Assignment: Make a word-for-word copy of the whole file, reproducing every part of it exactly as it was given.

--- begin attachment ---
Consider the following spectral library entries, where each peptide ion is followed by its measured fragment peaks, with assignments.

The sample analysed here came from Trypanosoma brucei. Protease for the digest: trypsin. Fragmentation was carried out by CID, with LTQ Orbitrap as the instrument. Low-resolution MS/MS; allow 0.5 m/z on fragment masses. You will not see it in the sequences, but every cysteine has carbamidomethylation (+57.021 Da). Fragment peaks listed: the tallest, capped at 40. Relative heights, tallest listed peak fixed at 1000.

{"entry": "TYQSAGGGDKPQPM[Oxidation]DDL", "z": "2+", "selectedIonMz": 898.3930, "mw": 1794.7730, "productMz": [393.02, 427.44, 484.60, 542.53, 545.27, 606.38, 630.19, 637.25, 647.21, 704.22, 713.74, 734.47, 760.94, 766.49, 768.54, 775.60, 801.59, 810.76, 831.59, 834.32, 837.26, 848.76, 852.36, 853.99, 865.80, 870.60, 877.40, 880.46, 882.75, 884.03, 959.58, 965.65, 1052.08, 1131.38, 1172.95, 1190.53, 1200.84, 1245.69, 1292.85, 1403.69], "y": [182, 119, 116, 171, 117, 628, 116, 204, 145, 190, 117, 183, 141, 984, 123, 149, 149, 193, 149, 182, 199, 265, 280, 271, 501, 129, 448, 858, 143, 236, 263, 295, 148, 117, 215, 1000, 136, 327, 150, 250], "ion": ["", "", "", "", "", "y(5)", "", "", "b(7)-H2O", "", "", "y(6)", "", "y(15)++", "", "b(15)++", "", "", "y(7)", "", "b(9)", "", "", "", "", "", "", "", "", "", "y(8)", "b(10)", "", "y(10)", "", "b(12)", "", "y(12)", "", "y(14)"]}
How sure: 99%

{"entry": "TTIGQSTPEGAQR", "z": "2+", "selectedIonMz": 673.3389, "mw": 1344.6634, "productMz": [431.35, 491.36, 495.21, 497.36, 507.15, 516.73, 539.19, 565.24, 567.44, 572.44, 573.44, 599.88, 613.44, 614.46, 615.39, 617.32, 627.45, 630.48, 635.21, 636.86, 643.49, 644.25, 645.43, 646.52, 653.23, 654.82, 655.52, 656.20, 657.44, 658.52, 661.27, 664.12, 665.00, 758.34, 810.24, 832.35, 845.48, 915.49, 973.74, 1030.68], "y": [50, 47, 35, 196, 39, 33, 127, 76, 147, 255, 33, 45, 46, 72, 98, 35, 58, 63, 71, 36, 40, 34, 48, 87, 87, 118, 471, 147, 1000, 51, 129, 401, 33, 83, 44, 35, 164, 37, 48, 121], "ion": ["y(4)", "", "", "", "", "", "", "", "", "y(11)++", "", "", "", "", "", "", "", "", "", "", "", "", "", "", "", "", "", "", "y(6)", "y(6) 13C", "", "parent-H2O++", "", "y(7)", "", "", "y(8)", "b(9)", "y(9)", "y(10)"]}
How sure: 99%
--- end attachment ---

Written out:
Consider the following spectral library entries, where each peptide ion is followed by its measured fragment peaks, with assignments.

The sample analysed here came from Trypanosoma brucei. Protease for the digest: trypsin. Fragmentation was carried out by CID, with LTQ Orbitrap as the instrument. Low-resolution MS/MS; allow 0.5 m/z on fragment masses. You will not see it in the sequences, but every cysteine has carbamidomethylation (+57.021 Da). Fragment peaks listed: the tallest, capped at 40. Relative heights, tallest listed peak fixed at 1000.

{"entry": "TYQSAGGGDKPQPM[Oxidation]DDL", "z": "2+", "selectedIonMz": 898.3930, "mw": 1794.7730, "productMz": [393.02, 427.44, 484.60, 542.53, 545.27, 606.38, 630.19, 637.25, 647.21, 704.22, 713.74, 734.47, 760.94, 766.49, 768.54, 775.60, 801.59, 810.76, 831.59, 834.32, 837.26, 848.76, 852.36, 853.99, 865.80, 870.60, 877.40, 880.46, 882.75, 884.03, 959.58, 965.65, 1052.08, 1131.38, 1172.95, 1190.53, 1200.84, 1245.69, 1292.85, 1403.69], "y": [182, 119, 116, 171, 117, 628, 116, 204, 145, 190, 117, 183, 141, 984, 123, 149, 149, 193, 149, 182, 199, 265, 280, 271, 501, 129, 448, 858, 143, 236, 263, 295, 148, 117, 215, 1000, 136, 327, 150, 250], "ion": ["", "", "", "", "", "y(5)", "", "", "b(7)-H2O", "", "", "y(6)", "", "y(15)++", "", "b(15)++", "", "", "y(7)", "", "b(9)", "", "", "", "", "", "", "", "", "", "y(8)", "b(10)", "", "y(10)", "", "b(12)", "", "y(12)", "", "y(14)"]}
How sure: 99%

{"entry": "TTIGQSTPEGAQR", "z": "2+", "selectedIonMz": 673.3389, "mw": 1344.6634, "productMz": [431.35, 491.36, 495.21, 497.36, 507.15, 516.73, 539.19, 565.24, 567.44, 572.44, 573.44, 599.88, 613.44, 614.46, 615.39, 617.32, 627.45, 630.48, 635.21, 636.86, 643.49, 644.25, 645.43, 646.52, 653.23, 654.82, 655.52, 656.20, 657.44, 658.52, 661.27, 664.12, 665.00, 758.34, 810.24, 832.35, 845.48, 915.49, 973.74, 1030.68], "y": [50, 47, 35, 196, 39, 33, 127, 76, 147, 255, 33, 45, 46, 72, 98, 35, 58, 63, 71, 36, 40, 34, 48, 87, 87, 118, 471, 147, 1000, 51, 129, 401, 33, 83, 44, 35, 164, 37, 48, 121], "ion": ["y(4)", "", "", "", "", "", "", "", "", "y(11)++", "", "", "", "", "", "", "", "", "", "", "", "", "", "", "", "", "", "", "y(6)", "y(6) 13C", "", "parent-H2O++", "", "y(7)", "", "", "y(8)", "b(9)", "y(9)", "y(10)"]}
How sure: 99%